Friday, February 5, 2016

Saul Bellow teaches his favorite novels

This is the type of classroom in which I learned the most. If this isn't a part of your college experience, you are probably being ripped off.




Hazlitt

"In 2000, I was one of a dozen students in Bellow’s class at Boston University. We were culled mostly from the arts and sciences college; I was the odd man out, from the film school program. We all understood our weekly meetings of An Idiosyncratic Survey of Modern Literature to be a gift.
Each Wednesday, the students sat around a conference table, while members of the Evergreen program—senior citizens who, for a small fee, could audit university classes; Elie Wiesel’s was a hot ticket—filled out the room’s periphery. They would place a bottle of iced tea at the head of the table, for Bellow. He ambled in, never late.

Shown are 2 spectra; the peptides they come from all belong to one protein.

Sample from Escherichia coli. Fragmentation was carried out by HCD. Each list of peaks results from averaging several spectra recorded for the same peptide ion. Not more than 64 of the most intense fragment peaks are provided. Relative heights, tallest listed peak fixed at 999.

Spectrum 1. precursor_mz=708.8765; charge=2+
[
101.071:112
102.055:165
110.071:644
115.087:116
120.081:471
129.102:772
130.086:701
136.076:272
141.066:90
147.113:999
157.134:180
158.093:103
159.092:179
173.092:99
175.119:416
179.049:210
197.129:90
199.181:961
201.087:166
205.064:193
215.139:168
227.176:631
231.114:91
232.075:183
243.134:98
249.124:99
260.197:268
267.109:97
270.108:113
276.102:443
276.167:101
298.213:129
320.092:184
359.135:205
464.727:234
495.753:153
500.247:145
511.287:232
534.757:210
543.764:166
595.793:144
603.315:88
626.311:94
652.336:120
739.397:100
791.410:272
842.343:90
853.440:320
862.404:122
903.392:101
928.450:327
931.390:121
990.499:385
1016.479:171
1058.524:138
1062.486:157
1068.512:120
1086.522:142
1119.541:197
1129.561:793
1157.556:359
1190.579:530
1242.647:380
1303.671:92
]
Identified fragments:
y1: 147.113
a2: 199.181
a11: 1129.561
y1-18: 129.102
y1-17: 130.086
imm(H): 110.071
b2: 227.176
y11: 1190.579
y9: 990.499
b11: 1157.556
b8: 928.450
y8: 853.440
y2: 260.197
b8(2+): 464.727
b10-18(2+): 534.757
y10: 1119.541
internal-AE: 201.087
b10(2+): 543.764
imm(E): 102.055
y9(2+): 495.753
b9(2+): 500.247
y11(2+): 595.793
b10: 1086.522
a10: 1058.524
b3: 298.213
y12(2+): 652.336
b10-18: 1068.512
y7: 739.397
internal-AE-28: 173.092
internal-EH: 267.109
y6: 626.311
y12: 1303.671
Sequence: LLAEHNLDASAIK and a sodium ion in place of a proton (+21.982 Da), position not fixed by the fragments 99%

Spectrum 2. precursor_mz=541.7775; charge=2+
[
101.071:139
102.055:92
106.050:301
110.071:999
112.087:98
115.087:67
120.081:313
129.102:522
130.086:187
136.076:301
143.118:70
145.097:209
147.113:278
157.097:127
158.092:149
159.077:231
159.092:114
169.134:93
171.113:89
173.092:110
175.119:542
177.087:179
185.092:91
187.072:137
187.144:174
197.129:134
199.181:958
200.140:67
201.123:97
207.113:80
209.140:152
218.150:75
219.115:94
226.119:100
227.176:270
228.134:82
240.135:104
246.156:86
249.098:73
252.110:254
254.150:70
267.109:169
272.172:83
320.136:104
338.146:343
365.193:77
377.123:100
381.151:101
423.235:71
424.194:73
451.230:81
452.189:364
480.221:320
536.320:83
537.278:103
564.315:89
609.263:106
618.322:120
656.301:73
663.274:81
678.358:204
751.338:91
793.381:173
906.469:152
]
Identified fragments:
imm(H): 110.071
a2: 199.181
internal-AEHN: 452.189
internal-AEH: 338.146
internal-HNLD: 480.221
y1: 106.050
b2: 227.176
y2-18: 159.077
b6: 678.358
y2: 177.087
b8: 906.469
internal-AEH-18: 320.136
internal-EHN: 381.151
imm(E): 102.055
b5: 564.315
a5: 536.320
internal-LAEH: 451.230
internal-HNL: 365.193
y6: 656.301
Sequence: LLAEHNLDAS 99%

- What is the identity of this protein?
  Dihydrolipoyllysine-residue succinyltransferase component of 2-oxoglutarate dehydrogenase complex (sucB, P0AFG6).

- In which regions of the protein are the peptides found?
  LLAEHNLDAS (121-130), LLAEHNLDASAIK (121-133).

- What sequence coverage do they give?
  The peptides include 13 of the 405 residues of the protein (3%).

Bellow chose novels he loved: Denis Johnson’s Resuscitation of a Hanged Man, Joseph Conrad’s Typhoon, Philip Roth’s American Pastoral, Denis Diderot’s Rameau’s Nephew, James Joyce’s Ulysses. During the first class, we asked Bellow why, unlike Wiesel, whose class I’d taken the prior semester, he declined to teach his own work. That, he replied, would be needless self-aggrandizement. He was fond of a Yiddish proverb: Why chew your own cabbage twice?
For ninety minutes, Bellow led a loose discussion of the week’s text. He allowed us to unspool theories about the books, and would gently correct us. We were young and often wrong. But that was okay. He didn’t condescend to students or compromise the material. As Freedman-Bellow, who took her husband’s class as a graduate student, told me, “If there was something he felt we didn’t know, he was going to give us the background and have us delight in it. If I know it, you can know it, too.”"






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